Full disclosure, I did not finish Final Fantasy 12 (FF12). I can admit as a fan of the series, after Final Fantasy 10 (FF10) I was looking for a certain experience and this game did not do it. It was evident that the battle system and the over world were practice for their Final Fantasy 11 (FF11) MMORPG and I wasn’t trying to be a part of it. I got a healthy way into the story and while it was full of political intrigue something about it didn’t grab me.
This isn’t going to be a bash piece on FF12 but rather an invitation to players who may have missed this game during the PS2 era. Or if you were like me and didn’t give the game the chance it may have deserved and want to give it another try. Square Enix had their Fiinal Fantasy 30th Anniversary event that outlined the different games coming out this year including the release date of FF12. With that out of the way here is some information about the Final Fantasy 12 HD remake that is coming this summer.
Final Fantasy 12 Is An HD Remaster
This is a remaster not a remake and that means that the game itself is relatively intact. There are no huge overhauls to the major systems in the game but they did decide to give it a lovely gloss of paint. If this doesn’t impress you check out the trailer they released that can show how the already beautiful game was made even more lovely. This update is also extended to the audio sounds to add more depth to the character’s performances. Some of the lines have been re-recorded to complete the package.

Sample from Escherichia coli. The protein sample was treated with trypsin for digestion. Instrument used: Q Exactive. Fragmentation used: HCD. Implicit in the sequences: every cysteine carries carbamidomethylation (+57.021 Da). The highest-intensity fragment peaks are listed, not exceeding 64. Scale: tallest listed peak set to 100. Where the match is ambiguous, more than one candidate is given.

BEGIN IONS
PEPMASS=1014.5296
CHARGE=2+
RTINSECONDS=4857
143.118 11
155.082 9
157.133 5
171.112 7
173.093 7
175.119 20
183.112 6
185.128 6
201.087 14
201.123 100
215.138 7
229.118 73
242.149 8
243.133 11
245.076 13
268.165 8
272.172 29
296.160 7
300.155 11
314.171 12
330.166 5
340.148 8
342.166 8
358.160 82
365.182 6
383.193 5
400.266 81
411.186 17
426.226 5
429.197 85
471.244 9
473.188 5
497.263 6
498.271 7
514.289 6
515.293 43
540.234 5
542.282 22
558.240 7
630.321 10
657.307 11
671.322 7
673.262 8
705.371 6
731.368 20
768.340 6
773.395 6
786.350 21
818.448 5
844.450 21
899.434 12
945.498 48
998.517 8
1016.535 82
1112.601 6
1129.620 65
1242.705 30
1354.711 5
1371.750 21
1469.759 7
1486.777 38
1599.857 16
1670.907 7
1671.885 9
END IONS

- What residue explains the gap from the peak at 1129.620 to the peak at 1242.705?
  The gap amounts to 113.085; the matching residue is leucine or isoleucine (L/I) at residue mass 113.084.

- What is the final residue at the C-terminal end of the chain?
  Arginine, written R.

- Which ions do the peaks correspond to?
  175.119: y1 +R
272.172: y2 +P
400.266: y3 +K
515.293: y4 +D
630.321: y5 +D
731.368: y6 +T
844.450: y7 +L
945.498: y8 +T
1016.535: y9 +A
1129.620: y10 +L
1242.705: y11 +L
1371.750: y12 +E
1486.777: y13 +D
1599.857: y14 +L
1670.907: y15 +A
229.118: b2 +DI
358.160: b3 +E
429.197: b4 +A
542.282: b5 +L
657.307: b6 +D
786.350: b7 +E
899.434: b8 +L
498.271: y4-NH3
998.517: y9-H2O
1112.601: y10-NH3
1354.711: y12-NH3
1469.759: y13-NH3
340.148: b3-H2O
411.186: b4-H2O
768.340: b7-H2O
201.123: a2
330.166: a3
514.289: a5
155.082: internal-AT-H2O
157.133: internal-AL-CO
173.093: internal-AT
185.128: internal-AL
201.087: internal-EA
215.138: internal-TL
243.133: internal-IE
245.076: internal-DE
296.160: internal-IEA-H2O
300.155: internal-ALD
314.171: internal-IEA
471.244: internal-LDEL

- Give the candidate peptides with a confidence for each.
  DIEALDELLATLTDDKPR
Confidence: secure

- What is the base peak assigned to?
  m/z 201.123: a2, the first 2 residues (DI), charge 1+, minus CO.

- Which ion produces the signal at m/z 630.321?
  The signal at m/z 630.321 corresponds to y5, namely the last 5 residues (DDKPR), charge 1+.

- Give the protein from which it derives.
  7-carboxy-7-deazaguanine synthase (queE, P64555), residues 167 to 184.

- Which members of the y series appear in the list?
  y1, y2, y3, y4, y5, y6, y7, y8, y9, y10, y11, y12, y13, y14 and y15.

The Bad Ass Judges Are Still Here
There has not been any major changes to the story but here is a brief synopsis. FF12 takes place in the world of Ivalice, (yes that one). The city of Dalmasca was recently occupied by the Archadian Empire leaving it in ruin. Princess Ashe, the heir to the throne who had her wedding crashed, has devoted her life since this take over to liberate her country. On the flip side of that players meet Vaan and Penelo, two street urchins with dreams of becoming sky pirates. Political intrigue complete with Judges ensue as players join these rag tag companions to free their homeland.